My economic analysis uses OLS with cross-sectional annual data.

The dependent variables are defined as x/y where x is a variable (such as trade, debt etc.) and y is real GDP.

What if, instead of using real GDP to use nominal? Is it going to dramtically affect my results? Are there any way to overcome this problem without changing the variables?


Going from real to nominal will cause you to lose out on a lot of the legitimacy of your (probably intended) theory, because many of the changes in nominal gdp are not production-related, they are inflation-related.

Note that GDP and other macro variables are likely cointegrated. This is going to represent a problem if you are trying to publish or draw seriously meaningful results. However, for .... messing around or student work, I encourage you both continue what you are doing and investigate the obstacles that you are ignoring away for now. Good luck!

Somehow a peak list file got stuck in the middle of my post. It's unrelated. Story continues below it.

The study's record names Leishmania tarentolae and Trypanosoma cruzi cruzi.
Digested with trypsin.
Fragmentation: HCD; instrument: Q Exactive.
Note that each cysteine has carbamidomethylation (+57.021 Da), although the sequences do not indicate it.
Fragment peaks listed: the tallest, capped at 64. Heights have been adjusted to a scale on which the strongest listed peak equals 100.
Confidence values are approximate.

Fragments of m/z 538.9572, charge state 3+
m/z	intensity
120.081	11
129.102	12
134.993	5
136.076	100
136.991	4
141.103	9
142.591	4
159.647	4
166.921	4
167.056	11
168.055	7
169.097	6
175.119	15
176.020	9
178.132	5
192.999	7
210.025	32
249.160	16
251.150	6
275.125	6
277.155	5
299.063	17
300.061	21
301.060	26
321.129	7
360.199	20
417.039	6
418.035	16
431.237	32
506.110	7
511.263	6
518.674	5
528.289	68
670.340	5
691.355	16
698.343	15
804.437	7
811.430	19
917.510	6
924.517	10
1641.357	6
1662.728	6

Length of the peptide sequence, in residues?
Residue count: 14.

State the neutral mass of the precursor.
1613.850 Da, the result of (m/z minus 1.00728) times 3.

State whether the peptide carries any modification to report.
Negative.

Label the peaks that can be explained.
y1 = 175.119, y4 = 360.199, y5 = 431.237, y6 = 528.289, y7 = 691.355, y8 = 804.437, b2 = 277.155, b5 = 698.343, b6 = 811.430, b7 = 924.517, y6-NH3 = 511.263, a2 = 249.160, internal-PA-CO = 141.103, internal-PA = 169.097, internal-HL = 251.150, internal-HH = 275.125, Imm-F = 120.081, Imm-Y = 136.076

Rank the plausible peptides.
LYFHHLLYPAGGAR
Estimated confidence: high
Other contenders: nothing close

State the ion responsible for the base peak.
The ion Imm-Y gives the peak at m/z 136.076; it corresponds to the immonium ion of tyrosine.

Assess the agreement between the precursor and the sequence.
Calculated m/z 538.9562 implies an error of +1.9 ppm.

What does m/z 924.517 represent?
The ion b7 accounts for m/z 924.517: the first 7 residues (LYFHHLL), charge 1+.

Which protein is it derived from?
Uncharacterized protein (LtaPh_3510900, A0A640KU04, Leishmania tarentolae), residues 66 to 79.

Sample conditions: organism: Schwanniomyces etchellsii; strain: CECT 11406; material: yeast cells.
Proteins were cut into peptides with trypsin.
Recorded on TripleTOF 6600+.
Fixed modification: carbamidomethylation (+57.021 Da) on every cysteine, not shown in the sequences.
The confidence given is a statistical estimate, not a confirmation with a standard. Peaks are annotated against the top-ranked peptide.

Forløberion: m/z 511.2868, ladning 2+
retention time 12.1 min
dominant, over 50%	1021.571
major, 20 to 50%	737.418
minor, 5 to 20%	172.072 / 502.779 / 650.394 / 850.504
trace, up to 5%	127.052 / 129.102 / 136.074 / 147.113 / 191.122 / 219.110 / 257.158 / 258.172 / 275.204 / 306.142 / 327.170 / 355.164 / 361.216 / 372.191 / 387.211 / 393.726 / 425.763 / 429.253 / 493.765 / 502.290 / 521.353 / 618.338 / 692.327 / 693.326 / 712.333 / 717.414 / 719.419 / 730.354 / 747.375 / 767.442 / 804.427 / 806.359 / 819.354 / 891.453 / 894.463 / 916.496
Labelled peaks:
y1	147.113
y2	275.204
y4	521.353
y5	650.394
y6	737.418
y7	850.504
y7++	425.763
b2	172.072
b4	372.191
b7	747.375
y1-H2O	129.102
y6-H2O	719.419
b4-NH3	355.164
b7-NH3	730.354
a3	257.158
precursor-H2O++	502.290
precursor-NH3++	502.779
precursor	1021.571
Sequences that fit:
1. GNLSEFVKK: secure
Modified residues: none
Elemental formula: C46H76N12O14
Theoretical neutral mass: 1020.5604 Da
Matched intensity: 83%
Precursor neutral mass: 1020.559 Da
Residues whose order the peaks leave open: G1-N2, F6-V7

• $\begingroup$ Thank you very much about your answer. It is about my dissertation and i am thinking seriously if i have to change the data and start again. $\endgroup$ – Ant Apr 4 '15 at 13:39
  • 2
    $\begingroup$ @Antonis Normally, you'd begin with theory and collect the data that corresponds closely to the theoretical variables, so in terms of methodology, you, arguably, have one foot ahead of the other. For example, there are contexts when you do want nominal data - e.g. money wages for original Philips Curve - and others when you want real data - e.g. to control for the effects of inflation. It depends on the question you're trying to answer or the theory that you're trying to test. Use economic theory as your guide. $\endgroup$ – Graeme Walsh Apr 4 '15 at 19:16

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